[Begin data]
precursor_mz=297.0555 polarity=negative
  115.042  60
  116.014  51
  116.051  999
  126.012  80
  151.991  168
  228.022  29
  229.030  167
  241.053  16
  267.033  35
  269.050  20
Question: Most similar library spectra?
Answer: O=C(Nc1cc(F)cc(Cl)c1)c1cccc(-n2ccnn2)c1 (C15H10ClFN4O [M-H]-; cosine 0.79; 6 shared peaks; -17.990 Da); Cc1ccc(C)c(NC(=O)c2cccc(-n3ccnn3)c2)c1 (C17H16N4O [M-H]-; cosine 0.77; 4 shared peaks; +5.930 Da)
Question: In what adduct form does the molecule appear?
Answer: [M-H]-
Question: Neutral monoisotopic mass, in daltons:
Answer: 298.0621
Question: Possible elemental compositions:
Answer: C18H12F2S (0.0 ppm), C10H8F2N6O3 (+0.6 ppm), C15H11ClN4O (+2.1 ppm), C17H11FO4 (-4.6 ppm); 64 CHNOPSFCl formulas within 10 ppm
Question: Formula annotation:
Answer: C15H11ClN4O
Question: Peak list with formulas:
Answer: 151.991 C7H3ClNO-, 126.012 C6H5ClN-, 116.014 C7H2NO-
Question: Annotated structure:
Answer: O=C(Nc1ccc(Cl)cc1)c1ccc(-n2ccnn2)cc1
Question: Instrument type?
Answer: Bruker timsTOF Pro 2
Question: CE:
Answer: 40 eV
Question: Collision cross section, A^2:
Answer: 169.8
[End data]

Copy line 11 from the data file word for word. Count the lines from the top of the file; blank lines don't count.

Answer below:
  269.050  20